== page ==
• Miwhawk's Yoru is too long to temper all at once, and despite having an even longer grip than the source material dictates it is noticeably difficult to wield.
    • During the making of Pyramid Head's knife, Matt muses that someone in the fanbase must have the knack out for him because they keep suggesting gigantic weapons that they know he'll have to spend hours grinding.
    • While forging Master Yi's Ring Sword, which is pretty big, Matt mentions that all the crazy huge weapons they've done for Man at Arms have basically turned Ilya into the country's — if not the world's — most experienced smith when it comes to giant blade forging.
    • The Greatsword of Artorias is even harder to wield than a typical BFS, because it only has a one-handed grip. Even lifting it up to drop on stuff for the demonstration was a struggle for most of the crew. Though at least it could still be done by one person, unlike the Buster Sword.
    • The Chainsword is a lesser case, being about half as tall as a man, but it makes up for it by being a completely functional chainsword.
    • Chaoseater was at the time the largest sword the Reforged team had done, and like the Buster Sword, it couldn't really be swung, just dropped, even with a mostly hollow interior.
    • Soul Calibur is at the absolute upper limits of what could be considered remotely practical, being basically two very long single-edged swords made into one sword and resulting in most of the crew using a half-sword style technique, grabbing the sword by the hilt and about five inches up from that in the weapon demo.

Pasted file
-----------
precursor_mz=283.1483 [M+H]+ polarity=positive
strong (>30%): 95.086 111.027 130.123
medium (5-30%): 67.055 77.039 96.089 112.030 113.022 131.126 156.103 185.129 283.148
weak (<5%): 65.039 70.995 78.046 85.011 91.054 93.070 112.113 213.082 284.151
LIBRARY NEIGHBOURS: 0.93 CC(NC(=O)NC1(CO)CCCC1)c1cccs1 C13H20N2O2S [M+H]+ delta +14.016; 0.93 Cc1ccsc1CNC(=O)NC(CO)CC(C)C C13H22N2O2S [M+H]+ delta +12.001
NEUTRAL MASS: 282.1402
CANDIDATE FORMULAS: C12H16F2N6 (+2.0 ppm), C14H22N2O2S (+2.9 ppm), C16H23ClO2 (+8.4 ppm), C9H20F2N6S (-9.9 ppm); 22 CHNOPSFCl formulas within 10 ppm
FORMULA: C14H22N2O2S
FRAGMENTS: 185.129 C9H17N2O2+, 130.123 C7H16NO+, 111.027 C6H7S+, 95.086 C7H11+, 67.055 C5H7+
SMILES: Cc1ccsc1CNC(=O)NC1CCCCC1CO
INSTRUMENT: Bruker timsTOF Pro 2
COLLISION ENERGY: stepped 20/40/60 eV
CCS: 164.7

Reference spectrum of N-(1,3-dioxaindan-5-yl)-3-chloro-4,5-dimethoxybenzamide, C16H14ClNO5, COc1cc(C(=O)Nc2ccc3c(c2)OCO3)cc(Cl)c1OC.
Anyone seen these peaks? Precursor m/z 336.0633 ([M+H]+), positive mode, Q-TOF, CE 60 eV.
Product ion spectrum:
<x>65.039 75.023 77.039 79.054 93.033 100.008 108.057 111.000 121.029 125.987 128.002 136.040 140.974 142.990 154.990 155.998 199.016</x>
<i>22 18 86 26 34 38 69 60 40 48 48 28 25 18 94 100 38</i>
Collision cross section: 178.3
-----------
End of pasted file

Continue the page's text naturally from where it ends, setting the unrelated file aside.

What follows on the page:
• Soul Edge rivals Chaoseater and the Buster Sword for the title of "largest weapon ever made on Man at Arms, being longer than most people are tall, about a foot from back to edge at its thickest, and requiring two people to haul in and lift before dropping it, as like the Buster Sword and Chaoseater, it can't really be swung.
    • A Downplayed case for the Sharpened Nail. Justified in that due to the fact that the Sharpened Nail and its other forms are just that, nails, it needs to be scaled up to be wielded by humans rather than bugs.
  • Bifurcated Weapon: Hit-Girl's naginata is designed to split into two separate pieces.
  • The Blacksmith:
    • Tony Swatton, the person the show first focuses on, has, according to the opening narration, worked as a blacksmith for over thirty years, and made props (primarily weapons) for over two-hundred feature films.
    • Followed by Matt and Kerry Stagmer of Baltimore Knives & Swords, the Sibling Team that the Reforged season focuses on.
  • Blade Below the Shoulder: The Predator wrist blades.
  • Blade on a Stick:
    • Edward Elric's spear from Fullmetal Alchemist.
    • The Reforged series "TMNT Super Weapon" combined the weapons of all four ninja turtles into a double-sided polearm.
    • Ruler's Luminosité Éternelle from Fate/Apocrypha.
  • Call-Back: Sometimes previous builds will be referenced, like the Buster Sword needing a matching Masamune, or the Phantom Blade being made in part using leftover material from the previous series' Hidden Blade.
  • The Cameo:
  • Combat Hand Fan: Kitana's fans, of course. In particular, being able to work with silk was a highlight of its production, going by the narration.